In 2009, U.S. News and World Report estimated there are 27 million general managers across all professional sports in the U.S., men (and women), who make a regular practice of assessing player talent, drafting said talent, and forming long-term strategies for their respective teams.
Of course, these are fantasy GMs but the point is made—the casual fan is a dying breed, and it is probably fair to say that Roger Goodell, Gary Bettman, David Stern, and Bud Selig would have it no other way. Interest in professional sports is higher than ever.
In that context, what a time to be a real GM in the globally-connected, instant-news, media-drenched world we live in, making real contract decisions with real implications for their organizations and fan base. A good draft sets your team up for the next five years. A bad contract assures your team is handcuffed, financially, for a decade.
No pressure, right?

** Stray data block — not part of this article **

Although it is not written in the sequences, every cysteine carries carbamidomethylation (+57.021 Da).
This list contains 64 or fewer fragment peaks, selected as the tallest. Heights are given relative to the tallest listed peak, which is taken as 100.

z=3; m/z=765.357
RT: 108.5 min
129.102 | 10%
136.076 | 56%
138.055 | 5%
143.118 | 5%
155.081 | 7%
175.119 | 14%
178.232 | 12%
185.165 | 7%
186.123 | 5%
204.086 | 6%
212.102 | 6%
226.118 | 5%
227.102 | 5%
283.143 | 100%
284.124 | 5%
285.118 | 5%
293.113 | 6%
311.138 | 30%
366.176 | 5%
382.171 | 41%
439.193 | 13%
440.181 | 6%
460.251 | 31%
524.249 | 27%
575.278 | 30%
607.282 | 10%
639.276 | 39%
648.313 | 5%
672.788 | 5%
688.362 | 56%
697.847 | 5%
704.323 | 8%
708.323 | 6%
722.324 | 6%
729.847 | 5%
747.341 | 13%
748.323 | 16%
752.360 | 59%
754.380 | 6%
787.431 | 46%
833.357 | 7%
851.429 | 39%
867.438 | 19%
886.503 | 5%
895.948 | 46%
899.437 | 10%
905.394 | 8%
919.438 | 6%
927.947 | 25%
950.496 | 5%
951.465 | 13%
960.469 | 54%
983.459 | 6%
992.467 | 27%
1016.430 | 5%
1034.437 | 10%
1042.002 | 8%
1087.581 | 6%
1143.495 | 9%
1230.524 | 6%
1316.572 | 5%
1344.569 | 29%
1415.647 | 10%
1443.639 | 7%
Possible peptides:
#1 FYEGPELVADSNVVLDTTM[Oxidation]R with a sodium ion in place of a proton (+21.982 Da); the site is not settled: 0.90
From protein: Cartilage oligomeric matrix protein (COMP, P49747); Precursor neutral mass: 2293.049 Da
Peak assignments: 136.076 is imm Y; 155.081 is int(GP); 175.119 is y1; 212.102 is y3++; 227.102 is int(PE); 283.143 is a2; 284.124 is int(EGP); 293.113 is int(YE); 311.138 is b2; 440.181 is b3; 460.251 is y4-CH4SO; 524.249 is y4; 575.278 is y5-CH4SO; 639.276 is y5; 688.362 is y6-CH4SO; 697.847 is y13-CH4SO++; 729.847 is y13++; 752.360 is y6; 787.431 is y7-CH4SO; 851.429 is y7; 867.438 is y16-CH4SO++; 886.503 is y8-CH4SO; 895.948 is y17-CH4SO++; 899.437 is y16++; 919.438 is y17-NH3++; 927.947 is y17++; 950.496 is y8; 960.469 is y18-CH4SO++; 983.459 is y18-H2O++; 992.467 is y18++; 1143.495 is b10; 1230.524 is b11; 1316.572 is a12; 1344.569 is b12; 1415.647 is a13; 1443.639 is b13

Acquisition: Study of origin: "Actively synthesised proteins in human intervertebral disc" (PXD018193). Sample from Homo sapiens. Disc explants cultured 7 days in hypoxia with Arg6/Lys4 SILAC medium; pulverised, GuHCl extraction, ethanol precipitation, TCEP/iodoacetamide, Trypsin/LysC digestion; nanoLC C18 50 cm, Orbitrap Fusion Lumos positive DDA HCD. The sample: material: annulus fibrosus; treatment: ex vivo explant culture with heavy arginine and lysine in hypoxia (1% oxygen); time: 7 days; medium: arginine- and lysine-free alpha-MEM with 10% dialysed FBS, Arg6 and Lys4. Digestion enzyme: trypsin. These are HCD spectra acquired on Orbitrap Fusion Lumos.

The St. Louis Cardinals received a lot of criticism from analysts, columnists and baseball fans from all parts of the globe (and certainly from their own fan base) for how the historic Albert Pujols Free Agency Summit of 2011 went down.
Exactly how could they let a first ballot Hall-of-Famer walk away?
More to the point, how did the Cardinals even let things get to that point in first place? Some said the club should have re-signed him long ago, even before Ryan Howard signed his (still awful) 5-year $125 million extension with the Phillies.
Not one Pujols skeptic will lie to you and say they saw this coming—El Hombre batting .196 with just seven runs batted in the first 28 games for the Los Angeles Angels—but that doesn't mean there were not already many reasons for the Cardinals to say "adios" to their former cornerstone player.
Here are just ten of those reasons.